The Art of Bunting
By Jeremy Dorn
Last night, many Dodgers fans were up in arms about Don Mattingly’s decision to bunt with no outs and runners on first and second in both the 7th and 8th innings. After the game, Mattingly said he wouldn’t change either decision, even though the first turned into a bunt double play off the bat of Juan Uribe (not surprised at all…) and the second occurrence led to an intentional walk of Matt Kemp, after which Andre Ethier promptly grounded into an inning-ending double play.
On Twitter, I was engaged in some friendly banter with Scott about bunting in general and the purposes it serves in baseball today. Also on Twitter, I was engaged in some very testy exchanges with other Dodgers fans who couldn’t quite seem to keep their composure over the issue.
So, let’s stick with what Scott and I have been debating about. I’m a huge proponent of the bunt, and not just because it’s old-school. Scott prefers to only allow pitchers to bunt, because bunting gives away outs. Fair argument.
Let me tell you why Scott, with all due respect, is incorrect in that logic, and why bunts should be celebrated (despite last night’s unlucky results).
First of all, let me acknowledge that bunting almost always results in one out. That is why it’s called a “sacrifice” bunt. You give up your at-bat to move a runner into a position for your next couple hitters to drive him in. Even Dee Gordon would have trouble scoring from first on a single. Move him to second and your chances of scoring on a hit increase significantly.
That being said, there were two situations last night – the first is easy to dismiss. We don’t have to talk about Uribe’s failings as a human being, let alone a hitter. He never should have been bunting because he never should have been in the lineup. BUT, it is still my belief that every single Major Leaguer (yes, that means you cleanup hitters) should know how to lay down an effective bunt.
It might literally be the single easiest thing to do in baseball. Hold the bat in the strike zone and move it up or down. Let the ball hit it. Done.
Anyway, the major situation was in the bottom of the 8th inning, when a lead off single gave Dodger fans hope of stealing game two from the rival Giants, as the score sat at 2-1. Gordon came up and the bunt was obvious. He bunts half the time with the bases empty as it is.
He laid down a beauty, and Giants starter Ryan Vogelsong couldn’t get a handle on the ball. Boom. Runners on first and second, nobody out, heart of the order coming up. This is where it gets tricky. In MY mind (and Mattingly’s too, apparently), this is a no-brainer bunt situation. Number two hitters are paid to make contact, get on base, bunt, etc. Essentially to play small ball. Classic, typical number two guys do NOT drive in runs.
Mark Ellis, by the way, is a mid-.200’s hitter and had awful numbers with runner on base. His average was well over .300 with the bases empty, so laying one down seems just fine and dandy here. Ellis squared and laid down a perfect bunt, moving Bobby Abreu to third and Gordon to second.
At this point, all is right in Dodger world, as we have two runners in scoring position with Kemp and Andre Ethier coming up. The only thing that could prevent us from scoring is a strikeout or a double play ball. Chances of the two sluggers hitting into a double play was low, considering they are both very clutch power hitters. Chances are they get a hit or hit a fly ball. And a fly ball was all we needed.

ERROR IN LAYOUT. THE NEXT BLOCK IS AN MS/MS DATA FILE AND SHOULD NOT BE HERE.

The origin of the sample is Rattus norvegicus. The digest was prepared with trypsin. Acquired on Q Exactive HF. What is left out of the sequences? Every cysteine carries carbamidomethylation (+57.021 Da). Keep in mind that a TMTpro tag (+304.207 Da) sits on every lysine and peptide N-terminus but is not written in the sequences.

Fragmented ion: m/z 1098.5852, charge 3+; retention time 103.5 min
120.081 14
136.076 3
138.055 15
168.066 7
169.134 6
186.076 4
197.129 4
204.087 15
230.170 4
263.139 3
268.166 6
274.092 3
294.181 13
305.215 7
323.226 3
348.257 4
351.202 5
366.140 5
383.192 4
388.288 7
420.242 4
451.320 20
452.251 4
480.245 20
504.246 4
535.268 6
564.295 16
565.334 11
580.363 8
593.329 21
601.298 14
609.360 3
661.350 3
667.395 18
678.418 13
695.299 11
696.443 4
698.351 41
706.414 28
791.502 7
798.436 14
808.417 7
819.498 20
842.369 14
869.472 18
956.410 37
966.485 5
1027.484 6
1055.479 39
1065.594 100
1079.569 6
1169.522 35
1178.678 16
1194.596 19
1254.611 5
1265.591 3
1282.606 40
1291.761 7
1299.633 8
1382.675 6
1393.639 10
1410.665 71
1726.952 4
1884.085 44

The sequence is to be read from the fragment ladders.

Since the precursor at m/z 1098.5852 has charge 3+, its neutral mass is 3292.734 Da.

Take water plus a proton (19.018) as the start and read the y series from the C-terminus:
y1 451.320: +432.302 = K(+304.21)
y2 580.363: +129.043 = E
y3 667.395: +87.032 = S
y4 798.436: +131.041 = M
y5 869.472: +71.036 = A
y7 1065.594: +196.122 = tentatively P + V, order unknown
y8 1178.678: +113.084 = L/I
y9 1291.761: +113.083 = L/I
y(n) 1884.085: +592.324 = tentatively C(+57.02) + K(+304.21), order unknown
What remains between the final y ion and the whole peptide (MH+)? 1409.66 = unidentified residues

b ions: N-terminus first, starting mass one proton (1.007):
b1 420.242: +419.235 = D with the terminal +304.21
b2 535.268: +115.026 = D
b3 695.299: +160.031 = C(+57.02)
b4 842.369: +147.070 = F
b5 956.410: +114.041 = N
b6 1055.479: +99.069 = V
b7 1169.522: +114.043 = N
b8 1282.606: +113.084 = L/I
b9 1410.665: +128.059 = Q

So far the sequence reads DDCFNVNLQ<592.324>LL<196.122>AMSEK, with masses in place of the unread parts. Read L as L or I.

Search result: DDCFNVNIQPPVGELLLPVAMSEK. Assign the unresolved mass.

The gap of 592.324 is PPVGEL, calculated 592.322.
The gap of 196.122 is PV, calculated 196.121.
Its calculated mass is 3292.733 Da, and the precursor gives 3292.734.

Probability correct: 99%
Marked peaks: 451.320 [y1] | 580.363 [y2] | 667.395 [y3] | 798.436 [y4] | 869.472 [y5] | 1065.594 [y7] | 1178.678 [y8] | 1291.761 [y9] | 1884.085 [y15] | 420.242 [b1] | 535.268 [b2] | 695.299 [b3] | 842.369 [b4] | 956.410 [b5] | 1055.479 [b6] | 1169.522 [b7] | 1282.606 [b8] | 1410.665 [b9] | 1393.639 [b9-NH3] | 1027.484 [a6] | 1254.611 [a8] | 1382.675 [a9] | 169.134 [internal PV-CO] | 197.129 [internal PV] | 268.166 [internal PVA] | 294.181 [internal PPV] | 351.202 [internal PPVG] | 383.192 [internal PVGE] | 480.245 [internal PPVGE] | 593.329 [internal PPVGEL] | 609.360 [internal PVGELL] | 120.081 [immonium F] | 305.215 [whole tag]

The Giants countered the bunt with an intentional walk to Kemp, before bringing in a lefty specialist to face Ethier. Andre notoriously struggles against southpaws, but was hitting nearly .300 this season. And he’s also Andre Ethier, clutch hitter extraordinaire. Sure, he hit a ground ball that ended the inning, but with bases loaded, one out and the go-ahead run guaranteed (with Gordon’s speed) with a base hit, that was exactly the right move by Mattingly (on the bunt).
People may cry foul that Kemp didn’t get to swing, but I have three retorts to that:
1) Who is to say that Ellis gets to hit, and most likely (given his batting average and numbers with runners on base) makes an out or hits into a double play of his own. If he hits into a double play, Ethier might not even get a chance in the 9th. If he makes one out, Kemp comes up with only one runner in scoring position, instead of two and the same amount of outs.
2) That being said, let’s say Ellis makes an out (again, the most likely scenario statistically), who is to say that the Giants don’t walk Kemp anyway to load the bases? They don’t want to face the National League’s best hitter, and they know they have a side-arming lefty in the bullpen to face Ethier.
3) Kemp is the better all-around player and the better hitter, but don’t forget that Ethier actually has more RBI than Kemp right now. Both are among the MLB leaders in runs batted in. You can’t really go wrong with Matt or Andre in that pressure situation. Except that Ethier has 12 career walk-offs and a knack for coming through in late, clutch situations.
All in all, I love the move by Mattingly to bunt in the eighth. I was extremely disappointed by Ethier’s execution – he knew his job was to hit a fly ball and tie the game – and the Dodgers’ execution in general. Leaving 13 men on base is tough to come back from in a game like that.
Long live the bunt! Next time, the one single thing that ‘Dre couldn’t do will be avoided, and the Dodgers will come away with a win. I’ll be sitting here smugly, sipping a beer, fist-pumping for the win, and smiling at all the haters who reverse their calls on bunts.
It’s a numbers game, folks. Baseball is a game of strategy, and the Dodgers played it right last night and got very unlucky.
You can follow Jeremy on Twitter @Jamblinman.